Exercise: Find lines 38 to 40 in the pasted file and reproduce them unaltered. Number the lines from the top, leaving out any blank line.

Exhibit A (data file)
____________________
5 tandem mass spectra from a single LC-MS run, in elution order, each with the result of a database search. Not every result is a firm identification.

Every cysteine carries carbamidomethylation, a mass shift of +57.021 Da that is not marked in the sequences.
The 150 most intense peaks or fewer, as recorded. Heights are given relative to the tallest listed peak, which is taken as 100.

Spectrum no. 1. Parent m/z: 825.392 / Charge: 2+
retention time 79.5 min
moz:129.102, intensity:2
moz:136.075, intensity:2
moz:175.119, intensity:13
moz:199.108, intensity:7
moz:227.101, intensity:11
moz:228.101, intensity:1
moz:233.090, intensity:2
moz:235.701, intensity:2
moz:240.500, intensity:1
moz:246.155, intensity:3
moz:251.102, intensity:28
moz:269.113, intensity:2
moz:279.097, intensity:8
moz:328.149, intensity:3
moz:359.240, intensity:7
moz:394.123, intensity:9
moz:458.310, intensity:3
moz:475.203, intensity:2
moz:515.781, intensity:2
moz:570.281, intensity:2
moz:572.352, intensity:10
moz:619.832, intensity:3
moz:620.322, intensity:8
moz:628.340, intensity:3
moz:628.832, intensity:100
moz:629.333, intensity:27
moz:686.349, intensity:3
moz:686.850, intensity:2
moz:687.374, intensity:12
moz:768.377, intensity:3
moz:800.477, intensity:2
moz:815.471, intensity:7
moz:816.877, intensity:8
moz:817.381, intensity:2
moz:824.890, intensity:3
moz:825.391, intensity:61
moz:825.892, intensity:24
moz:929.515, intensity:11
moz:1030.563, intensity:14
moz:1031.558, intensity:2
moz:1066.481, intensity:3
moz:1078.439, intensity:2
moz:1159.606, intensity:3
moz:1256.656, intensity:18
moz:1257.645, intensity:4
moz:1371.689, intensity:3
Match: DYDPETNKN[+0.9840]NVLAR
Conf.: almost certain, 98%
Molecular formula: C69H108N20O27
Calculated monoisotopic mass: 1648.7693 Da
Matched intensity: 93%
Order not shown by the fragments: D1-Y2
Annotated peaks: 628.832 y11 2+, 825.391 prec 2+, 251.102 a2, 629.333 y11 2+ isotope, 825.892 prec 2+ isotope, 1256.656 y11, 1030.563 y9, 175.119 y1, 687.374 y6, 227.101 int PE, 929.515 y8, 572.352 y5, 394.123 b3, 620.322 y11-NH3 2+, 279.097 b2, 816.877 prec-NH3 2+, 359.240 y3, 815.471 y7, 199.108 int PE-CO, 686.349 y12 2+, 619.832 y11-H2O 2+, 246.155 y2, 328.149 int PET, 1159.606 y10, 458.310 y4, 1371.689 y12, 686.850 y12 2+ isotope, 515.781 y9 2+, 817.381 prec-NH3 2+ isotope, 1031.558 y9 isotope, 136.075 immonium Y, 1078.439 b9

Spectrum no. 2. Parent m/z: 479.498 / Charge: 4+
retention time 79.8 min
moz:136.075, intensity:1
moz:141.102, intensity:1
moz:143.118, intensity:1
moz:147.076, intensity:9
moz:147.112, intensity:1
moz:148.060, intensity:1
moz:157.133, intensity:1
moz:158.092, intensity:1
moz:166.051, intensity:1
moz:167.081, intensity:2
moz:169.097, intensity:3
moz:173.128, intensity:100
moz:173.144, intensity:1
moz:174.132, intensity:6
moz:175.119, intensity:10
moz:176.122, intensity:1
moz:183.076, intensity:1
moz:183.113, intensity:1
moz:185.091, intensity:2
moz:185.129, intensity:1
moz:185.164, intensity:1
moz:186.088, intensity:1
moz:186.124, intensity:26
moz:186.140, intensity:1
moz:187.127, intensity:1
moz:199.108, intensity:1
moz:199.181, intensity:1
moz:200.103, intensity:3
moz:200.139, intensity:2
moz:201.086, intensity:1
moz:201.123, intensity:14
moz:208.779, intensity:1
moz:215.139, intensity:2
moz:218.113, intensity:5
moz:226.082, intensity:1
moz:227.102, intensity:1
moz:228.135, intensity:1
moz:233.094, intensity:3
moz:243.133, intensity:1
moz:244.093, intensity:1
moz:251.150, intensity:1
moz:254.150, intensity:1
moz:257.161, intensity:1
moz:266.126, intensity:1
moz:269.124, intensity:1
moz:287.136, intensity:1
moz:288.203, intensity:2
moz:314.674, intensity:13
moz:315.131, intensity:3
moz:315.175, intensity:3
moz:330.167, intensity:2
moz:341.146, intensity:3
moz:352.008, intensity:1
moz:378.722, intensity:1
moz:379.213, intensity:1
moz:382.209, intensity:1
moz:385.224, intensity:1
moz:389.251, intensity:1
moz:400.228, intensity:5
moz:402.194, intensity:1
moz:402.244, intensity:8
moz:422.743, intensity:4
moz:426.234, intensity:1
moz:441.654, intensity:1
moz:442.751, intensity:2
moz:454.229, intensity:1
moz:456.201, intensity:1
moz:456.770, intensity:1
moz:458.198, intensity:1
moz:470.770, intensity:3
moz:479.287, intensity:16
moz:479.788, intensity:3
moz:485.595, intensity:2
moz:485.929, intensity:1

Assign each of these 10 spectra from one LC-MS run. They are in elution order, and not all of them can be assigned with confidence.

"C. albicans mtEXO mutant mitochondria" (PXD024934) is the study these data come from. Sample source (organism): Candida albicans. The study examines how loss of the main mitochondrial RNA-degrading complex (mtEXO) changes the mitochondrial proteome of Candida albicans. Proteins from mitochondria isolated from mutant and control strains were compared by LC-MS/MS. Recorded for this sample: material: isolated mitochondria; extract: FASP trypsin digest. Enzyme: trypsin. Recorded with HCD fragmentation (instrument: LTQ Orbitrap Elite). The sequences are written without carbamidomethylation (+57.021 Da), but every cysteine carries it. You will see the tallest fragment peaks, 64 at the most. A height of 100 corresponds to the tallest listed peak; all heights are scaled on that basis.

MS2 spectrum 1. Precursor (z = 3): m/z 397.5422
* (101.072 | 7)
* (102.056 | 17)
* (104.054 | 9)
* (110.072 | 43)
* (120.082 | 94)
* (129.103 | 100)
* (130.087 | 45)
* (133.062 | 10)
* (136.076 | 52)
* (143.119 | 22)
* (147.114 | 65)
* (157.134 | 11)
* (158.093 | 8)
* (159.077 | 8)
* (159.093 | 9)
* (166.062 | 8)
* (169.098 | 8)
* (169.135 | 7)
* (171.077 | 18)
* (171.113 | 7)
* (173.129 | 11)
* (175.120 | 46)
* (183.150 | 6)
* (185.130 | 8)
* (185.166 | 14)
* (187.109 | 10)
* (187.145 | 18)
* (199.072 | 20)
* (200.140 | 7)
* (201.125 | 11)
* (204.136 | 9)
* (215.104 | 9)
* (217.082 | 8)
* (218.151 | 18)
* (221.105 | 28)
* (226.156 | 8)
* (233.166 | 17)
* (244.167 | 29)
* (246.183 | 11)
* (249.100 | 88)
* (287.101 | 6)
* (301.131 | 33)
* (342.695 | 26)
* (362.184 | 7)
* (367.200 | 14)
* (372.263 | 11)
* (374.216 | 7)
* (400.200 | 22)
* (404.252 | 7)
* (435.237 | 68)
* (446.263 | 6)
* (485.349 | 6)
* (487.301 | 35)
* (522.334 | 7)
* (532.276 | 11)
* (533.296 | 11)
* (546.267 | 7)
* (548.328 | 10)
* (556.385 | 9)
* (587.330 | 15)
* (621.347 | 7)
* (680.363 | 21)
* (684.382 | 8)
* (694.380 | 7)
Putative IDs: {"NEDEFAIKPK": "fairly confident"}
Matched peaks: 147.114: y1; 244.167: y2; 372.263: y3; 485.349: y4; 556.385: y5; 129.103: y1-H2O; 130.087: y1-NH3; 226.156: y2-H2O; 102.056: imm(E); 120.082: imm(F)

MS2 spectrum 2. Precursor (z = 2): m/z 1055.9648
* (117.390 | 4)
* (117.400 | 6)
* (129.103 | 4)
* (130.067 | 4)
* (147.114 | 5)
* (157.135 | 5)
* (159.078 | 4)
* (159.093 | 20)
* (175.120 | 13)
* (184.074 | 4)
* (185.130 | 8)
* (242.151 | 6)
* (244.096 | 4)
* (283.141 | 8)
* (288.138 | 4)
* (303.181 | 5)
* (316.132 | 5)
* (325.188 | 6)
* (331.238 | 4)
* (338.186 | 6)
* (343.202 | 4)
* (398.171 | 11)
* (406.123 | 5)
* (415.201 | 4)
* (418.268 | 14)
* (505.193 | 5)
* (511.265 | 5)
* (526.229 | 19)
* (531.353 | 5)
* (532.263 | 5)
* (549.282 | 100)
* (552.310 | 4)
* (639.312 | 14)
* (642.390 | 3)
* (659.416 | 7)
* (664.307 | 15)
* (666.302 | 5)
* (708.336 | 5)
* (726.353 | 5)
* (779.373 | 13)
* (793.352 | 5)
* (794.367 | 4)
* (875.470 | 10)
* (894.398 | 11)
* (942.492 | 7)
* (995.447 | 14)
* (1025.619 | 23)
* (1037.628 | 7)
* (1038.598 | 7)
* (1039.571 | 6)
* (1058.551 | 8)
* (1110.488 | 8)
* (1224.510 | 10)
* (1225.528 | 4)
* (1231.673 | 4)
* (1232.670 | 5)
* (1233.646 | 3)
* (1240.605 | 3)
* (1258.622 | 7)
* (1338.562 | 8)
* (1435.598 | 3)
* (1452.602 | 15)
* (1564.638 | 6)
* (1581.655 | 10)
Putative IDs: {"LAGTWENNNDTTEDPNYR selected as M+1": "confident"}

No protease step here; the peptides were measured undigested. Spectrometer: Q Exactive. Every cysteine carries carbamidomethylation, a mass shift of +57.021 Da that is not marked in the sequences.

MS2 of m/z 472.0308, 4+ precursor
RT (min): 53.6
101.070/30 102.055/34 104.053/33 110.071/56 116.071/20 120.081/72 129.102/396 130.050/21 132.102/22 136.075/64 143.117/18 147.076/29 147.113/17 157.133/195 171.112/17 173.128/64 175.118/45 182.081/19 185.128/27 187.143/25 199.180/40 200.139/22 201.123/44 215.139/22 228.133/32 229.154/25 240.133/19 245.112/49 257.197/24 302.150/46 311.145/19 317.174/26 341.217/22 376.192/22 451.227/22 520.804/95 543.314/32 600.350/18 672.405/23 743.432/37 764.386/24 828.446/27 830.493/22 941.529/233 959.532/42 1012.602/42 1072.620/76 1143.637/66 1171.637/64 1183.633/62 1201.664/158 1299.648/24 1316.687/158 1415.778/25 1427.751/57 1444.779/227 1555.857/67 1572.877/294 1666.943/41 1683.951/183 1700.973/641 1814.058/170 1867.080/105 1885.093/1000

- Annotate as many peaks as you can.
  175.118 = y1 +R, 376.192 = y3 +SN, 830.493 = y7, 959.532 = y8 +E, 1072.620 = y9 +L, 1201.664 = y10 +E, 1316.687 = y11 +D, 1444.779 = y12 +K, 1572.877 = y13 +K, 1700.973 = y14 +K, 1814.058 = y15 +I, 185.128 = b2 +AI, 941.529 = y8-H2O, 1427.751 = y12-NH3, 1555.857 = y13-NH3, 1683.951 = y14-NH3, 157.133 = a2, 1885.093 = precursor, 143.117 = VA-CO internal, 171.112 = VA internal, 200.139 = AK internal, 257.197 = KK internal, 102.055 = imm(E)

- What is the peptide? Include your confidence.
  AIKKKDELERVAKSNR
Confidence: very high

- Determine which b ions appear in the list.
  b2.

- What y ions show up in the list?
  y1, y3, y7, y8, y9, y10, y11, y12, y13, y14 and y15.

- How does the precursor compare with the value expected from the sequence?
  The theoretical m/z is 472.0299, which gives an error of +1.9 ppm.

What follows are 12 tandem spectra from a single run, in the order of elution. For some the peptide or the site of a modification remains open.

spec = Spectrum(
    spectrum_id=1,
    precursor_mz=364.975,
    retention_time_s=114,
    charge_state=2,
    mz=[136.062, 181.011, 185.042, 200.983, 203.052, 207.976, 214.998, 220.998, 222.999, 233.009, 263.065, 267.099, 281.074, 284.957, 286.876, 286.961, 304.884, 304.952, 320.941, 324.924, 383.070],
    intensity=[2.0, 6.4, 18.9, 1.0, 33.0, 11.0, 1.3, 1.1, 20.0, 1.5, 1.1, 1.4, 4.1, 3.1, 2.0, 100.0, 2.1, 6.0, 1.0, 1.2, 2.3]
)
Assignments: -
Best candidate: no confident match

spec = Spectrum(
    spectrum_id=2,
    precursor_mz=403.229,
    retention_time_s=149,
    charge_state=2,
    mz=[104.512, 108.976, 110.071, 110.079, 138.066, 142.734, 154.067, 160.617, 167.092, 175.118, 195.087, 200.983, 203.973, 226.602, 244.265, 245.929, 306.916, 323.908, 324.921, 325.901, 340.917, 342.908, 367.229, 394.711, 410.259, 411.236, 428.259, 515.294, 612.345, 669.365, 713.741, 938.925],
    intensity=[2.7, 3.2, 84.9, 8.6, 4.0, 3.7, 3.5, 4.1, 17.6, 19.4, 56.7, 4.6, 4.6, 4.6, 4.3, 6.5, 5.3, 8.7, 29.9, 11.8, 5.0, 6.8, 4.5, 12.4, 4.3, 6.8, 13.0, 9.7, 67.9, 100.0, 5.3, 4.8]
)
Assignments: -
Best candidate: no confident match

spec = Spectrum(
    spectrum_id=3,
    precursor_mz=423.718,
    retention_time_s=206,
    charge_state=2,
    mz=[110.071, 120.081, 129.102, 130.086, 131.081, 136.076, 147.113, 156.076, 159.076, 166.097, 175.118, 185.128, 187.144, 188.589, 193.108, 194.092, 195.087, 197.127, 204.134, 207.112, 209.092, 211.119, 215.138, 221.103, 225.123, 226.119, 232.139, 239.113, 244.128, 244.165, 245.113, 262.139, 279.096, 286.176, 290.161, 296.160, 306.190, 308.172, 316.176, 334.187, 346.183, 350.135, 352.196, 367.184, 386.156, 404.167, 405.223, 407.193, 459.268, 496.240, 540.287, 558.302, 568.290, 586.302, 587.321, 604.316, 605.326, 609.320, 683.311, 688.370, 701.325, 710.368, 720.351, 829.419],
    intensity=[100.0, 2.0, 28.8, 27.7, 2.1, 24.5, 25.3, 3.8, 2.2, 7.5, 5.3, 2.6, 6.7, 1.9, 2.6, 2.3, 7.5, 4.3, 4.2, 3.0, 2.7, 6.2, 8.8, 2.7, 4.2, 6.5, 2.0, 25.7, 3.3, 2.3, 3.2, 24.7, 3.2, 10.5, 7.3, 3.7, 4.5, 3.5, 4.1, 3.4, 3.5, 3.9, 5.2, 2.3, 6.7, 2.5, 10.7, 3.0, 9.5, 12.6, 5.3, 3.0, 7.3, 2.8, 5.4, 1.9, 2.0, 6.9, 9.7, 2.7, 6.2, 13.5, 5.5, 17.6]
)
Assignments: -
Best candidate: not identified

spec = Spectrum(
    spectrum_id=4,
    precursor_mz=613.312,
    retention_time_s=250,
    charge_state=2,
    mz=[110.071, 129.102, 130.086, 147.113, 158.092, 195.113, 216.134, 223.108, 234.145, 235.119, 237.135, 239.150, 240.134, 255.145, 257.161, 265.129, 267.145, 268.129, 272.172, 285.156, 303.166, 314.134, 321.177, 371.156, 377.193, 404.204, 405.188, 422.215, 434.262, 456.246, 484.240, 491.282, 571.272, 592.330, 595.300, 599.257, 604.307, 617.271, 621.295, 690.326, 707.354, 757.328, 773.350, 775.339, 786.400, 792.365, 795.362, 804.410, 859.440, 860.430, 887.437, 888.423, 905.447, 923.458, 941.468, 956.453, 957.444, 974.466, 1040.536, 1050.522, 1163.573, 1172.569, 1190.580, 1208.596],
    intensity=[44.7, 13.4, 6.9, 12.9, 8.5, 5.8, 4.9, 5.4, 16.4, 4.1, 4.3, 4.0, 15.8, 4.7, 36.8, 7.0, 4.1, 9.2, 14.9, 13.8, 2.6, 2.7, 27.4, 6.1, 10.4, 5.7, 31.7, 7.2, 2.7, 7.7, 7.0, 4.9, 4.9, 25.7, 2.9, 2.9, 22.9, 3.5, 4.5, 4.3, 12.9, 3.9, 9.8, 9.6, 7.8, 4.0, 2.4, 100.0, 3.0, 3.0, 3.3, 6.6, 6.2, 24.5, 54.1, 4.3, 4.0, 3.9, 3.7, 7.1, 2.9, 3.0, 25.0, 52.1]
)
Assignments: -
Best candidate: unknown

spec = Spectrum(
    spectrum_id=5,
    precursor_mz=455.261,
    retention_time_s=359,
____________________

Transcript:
moz:816.877, intensity:8
moz:817.381, intensity:2
moz:824.890, intensity:3